Catherine has taught various college biology courses for 5 years at both 2-year and 4-year institutions. She has a Ph.D. in cell and molecular biology.
Cholera and the 2010 Haitian Earthquake
The devastating 2010 earthquake in Haiti killed over 300,000 people. The survivors had to deal with the loss of loved ones, rebuilding homes and seeking out a livelihood. Unbeknownst to them, they also had to contend with an invisible microbe that wreaked havoc in the aftermath of the earthquake. In the two years following the earthquake almost a half a million cases of cholera were reported and over 6,600 people died of the disease in Haiti. This was the biggest outbreak of cholera in over a century.
Cholera is caused by Vibrio cholerae, a gram-negative, rod-shaped bacteria with a small bend in the middle and a long tail-like flagella. V. cholerae looks basically like a bratwurst with a tail! Gram-negative refers to its thin cell wall, which is surrounded by a protective outer membrane. The bacteria swim quickly about in infested water using their flagella in a whip-like manner to propel forward. V. cholerae can survive in warm, basic (pH > 7) and salty water for long periods of time, but it always needs a source of water. It doesn't grow well in cold and dry climates. This is one reason that cholera is endemic (remains without external input) in parts of Asia and Latin America.
Cholera is contracted by drinking water or eating food contaminated with V. cholerae. The contamination is typically from the feces of an infected person; however, naturally occurring populations of the bacteria are present in areas where the disease is endemic. If a V. cholerae bacterium survives the high acidic environment of the stomach, it will stick to the walls of the small intestine and reproduce. The bacterium will also produce a toxin called cholera toxin (CT), which alters the activity of the cells that line the wall of the small intestine.
Symptoms of Cholera
The cells of the intestinal wall have several functions, including produce mucus, and transfer nutrients from the intestine to the blood stream. However, when cells encounter CT, they also start to excrete copious amounts of electrolytes, like sodium and potassium, into the small intestine. Water typically flows towards the highest concentration of electrolytes, so copious amounts of water enter the intestine as well. This results in a very watery diarrhea with flecks of mucus, which is called rice-water stool and is the hallmark of cholera. In very severe cases, a person can lose 1 L of fluid an hour! This intense diarrhea leads to other complications, including
- Dehydration and severe thirst
- Muscle cramps due to the loss of potassium
- Low blood pH (acidosis)
- Sunken eyes and flaccid skin
- Loss of blood volume, leading to very low blood pressure (hypotension)
- Convulsions and coma in young children
- Very fast heart rate (tachycardia)
An Ounce of Prevention
If left untreated, cholera will cause death in approximately 48 hours in ~55% of cases. Although there are treatments available, the best course of action is preventing the spread of V. cholerae in the first place. Basic water purification systems and effective sewage decontamination will eliminate V. cholera and prevent its transmission. However, in rural, poor areas of the tropics and after natural disasters, basic sanitary conditions are a luxury. This is why cholera remains endemic in these areas and why Haiti experienced a large cholera outbreak after the 2010 earthquake. Vaccines are also available for people traveling to endemic countries, but the protection only lasts a few months.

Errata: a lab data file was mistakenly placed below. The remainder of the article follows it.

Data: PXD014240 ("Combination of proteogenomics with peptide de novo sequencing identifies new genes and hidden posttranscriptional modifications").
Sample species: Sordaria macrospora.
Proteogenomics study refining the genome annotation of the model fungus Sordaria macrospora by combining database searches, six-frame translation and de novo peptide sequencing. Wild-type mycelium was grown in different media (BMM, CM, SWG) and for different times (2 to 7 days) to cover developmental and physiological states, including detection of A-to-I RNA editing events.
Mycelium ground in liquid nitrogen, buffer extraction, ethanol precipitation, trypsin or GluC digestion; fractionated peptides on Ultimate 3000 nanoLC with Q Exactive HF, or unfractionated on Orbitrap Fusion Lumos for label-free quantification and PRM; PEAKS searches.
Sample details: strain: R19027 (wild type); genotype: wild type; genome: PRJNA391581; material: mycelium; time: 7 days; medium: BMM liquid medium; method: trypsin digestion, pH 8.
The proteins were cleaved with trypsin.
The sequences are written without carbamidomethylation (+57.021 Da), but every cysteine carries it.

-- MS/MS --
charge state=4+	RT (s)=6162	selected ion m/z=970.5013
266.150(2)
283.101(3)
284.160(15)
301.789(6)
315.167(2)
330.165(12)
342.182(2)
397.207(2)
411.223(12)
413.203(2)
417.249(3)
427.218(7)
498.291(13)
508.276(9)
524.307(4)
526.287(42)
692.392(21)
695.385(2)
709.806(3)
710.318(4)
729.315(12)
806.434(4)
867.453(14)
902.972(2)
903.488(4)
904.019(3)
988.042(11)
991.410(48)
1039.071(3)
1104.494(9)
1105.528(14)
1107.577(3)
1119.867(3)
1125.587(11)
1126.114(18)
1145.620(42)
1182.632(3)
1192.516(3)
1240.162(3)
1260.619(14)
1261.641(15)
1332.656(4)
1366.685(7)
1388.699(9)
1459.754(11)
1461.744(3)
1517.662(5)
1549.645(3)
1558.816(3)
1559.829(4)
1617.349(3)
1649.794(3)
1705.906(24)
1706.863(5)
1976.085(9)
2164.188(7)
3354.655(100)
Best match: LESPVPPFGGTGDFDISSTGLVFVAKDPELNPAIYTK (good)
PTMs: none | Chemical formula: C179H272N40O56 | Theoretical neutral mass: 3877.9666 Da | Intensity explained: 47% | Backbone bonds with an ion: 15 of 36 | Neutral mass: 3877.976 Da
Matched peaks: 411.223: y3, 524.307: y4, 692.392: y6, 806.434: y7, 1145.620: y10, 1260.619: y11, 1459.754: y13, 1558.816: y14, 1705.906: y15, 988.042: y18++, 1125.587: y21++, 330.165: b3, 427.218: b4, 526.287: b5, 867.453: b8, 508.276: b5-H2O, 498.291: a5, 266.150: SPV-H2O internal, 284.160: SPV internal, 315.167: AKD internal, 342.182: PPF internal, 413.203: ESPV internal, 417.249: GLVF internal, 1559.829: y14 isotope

Oral Replacement Therapy
Because water and electrolyte loss are the main cause of cholera symptoms, water and electrolytes must be replaced as effectively as possible. Before 1970, the only way to replace water and electrolytes was through an intravenous (IV) needle. These were scarce in the very places that needed them most - poor, rural, tropical areas. In 1970, Oral Replacement Therapy (ORT) was developed and is now the standard treatment for conscious cholera patients. ORT is a low cost, low tech, but highly effective way to treat cholera. It involves drinking a salt-sugar solution that is similar to Gatorade™ but without all the funky food color additives.
If a person is unconscious or has an especially severe case, the sugar-salt solution can be given by IV. To treat a severe infection and limit the transmission of V. cholerae, antibiotics such as tetracycline and trimethoprim-sulfamethoxazole can be used. However, due to the rise of antibiotic-resistant V. cholerae strains (bacteria that cannot be killed by the antibiotic), the World Health Organization only recommends antibiotics in severe cases. ORT is sufficient in milder cases.
V. cholerae is a gram-negative, bratwurst-shaped bacteria that likes to live in the warm waters of the tropics. If you drink water or eat food contaminated with V. cholerae bacteria, you have a decent chance of developing cholera. In your small intestine, the bacteria will attach to the cells lining the intestinal wall. Here, the bacteria will produce cholera toxin which alters the actions of your intestinal cells. The cells will start to excrete electrolytes and water into the intestine, which leave your body as rice-water stool. Due to this severe diarrhea, you may experience dehydration, muscle cramps, low blood pressure, a fast heart rate and possibly even coma and death if untreated. Luckily, Oral Replacement Therapy is available in nearly every part of the world, which will allow you to drink much needed fluids and electrolytes and save your life!
Medical Disclaimer: The information on this site is for your information only and is not a substitute for professional medical advice.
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